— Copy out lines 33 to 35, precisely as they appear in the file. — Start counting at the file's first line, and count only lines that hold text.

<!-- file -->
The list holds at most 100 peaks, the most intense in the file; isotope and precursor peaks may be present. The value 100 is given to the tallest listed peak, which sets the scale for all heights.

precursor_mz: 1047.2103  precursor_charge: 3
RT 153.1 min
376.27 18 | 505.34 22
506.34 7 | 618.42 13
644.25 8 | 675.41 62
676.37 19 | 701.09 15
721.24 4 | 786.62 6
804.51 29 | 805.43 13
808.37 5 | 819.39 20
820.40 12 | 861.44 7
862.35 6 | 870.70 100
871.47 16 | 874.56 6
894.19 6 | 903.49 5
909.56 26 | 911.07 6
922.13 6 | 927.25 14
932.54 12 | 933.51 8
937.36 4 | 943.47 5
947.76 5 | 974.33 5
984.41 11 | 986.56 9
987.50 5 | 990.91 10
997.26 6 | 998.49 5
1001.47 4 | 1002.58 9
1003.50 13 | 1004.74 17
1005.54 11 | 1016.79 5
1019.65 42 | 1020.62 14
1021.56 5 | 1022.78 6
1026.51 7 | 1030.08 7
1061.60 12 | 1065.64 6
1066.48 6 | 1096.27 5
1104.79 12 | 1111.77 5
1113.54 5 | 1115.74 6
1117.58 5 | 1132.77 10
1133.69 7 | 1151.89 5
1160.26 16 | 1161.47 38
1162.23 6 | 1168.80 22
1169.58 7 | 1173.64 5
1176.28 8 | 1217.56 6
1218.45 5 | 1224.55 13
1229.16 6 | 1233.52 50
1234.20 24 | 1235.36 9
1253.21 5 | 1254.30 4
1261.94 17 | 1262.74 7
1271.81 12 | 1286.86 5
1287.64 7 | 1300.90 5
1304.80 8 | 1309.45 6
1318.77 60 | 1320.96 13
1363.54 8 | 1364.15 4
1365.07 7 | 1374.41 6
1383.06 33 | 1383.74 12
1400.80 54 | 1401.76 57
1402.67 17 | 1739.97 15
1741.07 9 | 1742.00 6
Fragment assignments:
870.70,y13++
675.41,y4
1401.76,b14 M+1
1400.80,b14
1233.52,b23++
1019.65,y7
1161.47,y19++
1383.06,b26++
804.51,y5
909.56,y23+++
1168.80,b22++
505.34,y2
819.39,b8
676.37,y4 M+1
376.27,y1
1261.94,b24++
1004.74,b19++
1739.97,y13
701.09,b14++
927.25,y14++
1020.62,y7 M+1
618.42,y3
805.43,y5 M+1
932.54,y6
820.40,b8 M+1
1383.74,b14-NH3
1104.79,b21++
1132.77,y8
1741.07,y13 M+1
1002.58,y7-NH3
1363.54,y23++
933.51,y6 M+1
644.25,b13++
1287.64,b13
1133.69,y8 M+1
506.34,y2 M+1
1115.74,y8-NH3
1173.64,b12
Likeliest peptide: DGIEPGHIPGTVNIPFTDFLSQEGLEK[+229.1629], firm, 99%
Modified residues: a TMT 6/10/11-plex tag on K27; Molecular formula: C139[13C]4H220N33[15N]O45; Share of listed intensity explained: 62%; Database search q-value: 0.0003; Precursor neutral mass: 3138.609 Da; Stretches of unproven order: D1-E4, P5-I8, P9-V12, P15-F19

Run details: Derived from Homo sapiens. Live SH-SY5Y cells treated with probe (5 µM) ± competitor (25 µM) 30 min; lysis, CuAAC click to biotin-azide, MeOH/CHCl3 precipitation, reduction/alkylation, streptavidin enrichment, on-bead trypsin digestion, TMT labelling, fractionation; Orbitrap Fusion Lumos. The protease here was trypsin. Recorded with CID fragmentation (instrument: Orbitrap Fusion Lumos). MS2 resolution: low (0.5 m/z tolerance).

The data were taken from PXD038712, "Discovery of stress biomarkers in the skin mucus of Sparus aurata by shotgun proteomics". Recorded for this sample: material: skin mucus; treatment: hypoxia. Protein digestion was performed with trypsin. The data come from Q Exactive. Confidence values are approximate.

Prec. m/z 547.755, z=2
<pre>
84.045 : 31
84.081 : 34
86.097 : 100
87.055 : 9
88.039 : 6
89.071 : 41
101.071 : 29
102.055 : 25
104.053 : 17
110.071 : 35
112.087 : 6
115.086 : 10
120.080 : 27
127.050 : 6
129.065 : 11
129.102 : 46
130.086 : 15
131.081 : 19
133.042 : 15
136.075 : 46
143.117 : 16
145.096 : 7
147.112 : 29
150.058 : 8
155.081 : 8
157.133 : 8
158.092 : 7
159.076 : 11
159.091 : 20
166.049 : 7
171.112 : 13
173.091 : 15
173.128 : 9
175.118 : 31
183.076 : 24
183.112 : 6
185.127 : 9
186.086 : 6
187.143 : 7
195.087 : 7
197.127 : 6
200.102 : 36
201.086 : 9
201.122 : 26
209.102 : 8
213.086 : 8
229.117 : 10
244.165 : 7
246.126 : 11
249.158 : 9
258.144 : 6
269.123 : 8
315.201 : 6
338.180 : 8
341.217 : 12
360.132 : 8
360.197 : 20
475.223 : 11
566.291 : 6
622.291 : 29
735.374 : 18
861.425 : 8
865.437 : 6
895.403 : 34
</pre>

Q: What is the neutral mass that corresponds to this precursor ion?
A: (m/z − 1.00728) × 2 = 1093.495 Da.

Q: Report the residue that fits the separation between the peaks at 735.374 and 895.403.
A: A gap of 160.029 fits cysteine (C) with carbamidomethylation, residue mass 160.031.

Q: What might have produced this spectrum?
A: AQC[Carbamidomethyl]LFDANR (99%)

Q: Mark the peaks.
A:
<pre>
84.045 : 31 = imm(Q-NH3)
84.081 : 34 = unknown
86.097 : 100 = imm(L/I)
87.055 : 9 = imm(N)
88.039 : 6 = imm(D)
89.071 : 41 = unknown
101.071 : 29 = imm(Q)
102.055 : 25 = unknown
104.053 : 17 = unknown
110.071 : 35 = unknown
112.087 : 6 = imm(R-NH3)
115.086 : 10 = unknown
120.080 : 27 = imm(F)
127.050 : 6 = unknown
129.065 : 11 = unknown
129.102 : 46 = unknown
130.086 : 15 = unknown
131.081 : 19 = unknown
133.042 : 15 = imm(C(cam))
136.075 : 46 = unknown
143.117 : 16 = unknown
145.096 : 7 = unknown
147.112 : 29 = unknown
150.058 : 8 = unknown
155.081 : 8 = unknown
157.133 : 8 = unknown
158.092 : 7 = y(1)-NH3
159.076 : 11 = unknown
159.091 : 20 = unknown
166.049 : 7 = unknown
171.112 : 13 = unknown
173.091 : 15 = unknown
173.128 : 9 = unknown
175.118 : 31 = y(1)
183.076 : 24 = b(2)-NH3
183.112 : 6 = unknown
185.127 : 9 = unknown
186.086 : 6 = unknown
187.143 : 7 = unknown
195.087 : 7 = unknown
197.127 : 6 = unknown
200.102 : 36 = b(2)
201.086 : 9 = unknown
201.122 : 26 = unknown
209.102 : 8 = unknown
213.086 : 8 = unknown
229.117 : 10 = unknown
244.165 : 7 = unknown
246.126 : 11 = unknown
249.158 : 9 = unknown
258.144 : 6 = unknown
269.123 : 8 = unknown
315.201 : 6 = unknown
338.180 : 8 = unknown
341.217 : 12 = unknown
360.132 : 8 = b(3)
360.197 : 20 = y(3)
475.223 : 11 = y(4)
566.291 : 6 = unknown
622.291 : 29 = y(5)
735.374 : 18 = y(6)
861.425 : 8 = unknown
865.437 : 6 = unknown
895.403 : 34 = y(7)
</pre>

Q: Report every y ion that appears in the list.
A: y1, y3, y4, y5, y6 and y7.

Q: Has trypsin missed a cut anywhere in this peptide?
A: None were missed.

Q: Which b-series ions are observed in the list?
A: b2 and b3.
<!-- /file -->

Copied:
1117.58 5 | 1132.77 10
1133.69 7 | 1151.89 5
1160.26 16 | 1161.47 38